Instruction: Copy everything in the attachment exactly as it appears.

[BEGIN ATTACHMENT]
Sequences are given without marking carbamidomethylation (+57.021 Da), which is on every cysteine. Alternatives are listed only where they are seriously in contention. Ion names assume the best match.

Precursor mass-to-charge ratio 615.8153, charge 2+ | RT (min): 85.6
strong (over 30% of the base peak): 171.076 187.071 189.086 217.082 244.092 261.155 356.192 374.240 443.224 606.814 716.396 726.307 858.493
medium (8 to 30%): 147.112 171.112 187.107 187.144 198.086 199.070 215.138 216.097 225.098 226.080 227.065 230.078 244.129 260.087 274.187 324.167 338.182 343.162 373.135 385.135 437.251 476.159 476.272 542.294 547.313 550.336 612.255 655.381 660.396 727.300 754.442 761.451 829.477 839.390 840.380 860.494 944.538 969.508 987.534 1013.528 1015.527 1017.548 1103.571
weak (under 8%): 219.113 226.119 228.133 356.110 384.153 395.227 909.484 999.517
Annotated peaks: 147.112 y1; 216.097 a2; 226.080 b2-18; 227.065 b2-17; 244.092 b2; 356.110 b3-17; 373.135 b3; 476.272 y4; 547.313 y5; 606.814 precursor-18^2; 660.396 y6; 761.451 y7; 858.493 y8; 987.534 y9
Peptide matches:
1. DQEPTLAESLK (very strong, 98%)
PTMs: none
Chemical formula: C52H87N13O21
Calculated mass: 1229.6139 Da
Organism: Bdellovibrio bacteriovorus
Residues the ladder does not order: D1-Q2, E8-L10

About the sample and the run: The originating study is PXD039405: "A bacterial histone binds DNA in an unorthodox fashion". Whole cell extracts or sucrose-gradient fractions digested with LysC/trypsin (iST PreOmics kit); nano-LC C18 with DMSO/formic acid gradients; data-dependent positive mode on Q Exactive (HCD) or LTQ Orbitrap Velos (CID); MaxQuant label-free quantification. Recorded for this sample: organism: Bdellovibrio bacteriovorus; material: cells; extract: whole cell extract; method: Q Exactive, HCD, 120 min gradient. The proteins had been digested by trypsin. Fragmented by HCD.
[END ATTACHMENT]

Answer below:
Sequences are given without marking carbamidomethylation (+57.021 Da), which is on every cysteine. Alternatives are listed only where they are seriously in contention. Ion names assume the best match.

Precursor mass-to-charge ratio 615.8153, charge 2+ | RT (min): 85.6
strong (over 30% of the base peak): 171.076 187.071 189.086 217.082 244.092 261.155 356.192 374.240 443.224 606.814 716.396 726.307 858.493
medium (8 to 30%): 147.112 171.112 187.107 187.144 198.086 199.070 215.138 216.097 225.098 226.080 227.065 230.078 244.129 260.087 274.187 324.167 338.182 343.162 373.135 385.135 437.251 476.159 476.272 542.294 547.313 550.336 612.255 655.381 660.396 727.300 754.442 761.451 829.477 839.390 840.380 860.494 944.538 969.508 987.534 1013.528 1015.527 1017.548 1103.571
weak (under 8%): 219.113 226.119 228.133 356.110 384.153 395.227 909.484 999.517
Annotated peaks: 147.112 y1; 216.097 a2; 226.080 b2-18; 227.065 b2-17; 244.092 b2; 356.110 b3-17; 373.135 b3; 476.272 y4; 547.313 y5; 606.814 precursor-18^2; 660.396 y6; 761.451 y7; 858.493 y8; 987.534 y9
Peptide matches:
1. DQEPTLAESLK (very strong, 98%)
PTMs: none
Chemical formula: C52H87N13O21
Calculated mass: 1229.6139 Da
Organism: Bdellovibrio bacteriovorus
Residues the ladder does not order: D1-Q2, E8-L10

About the sample and the run: The originating study is PXD039405: "A bacterial histone binds DNA in an unorthodox fashion". Whole cell extracts or sucrose-gradient fractions digested with LysC/trypsin (iST PreOmics kit); nano-LC C18 with DMSO/formic acid gradients; data-dependent positive mode on Q Exactive (HCD) or LTQ Orbitrap Velos (CID); MaxQuant label-free quantification. Recorded for this sample: organism: Bdellovibrio bacteriovorus; material: cells; extract: whole cell extract; method: Q Exactive, HCD, 120 min gradient. The proteins had been digested by trypsin. Fragmented by HCD.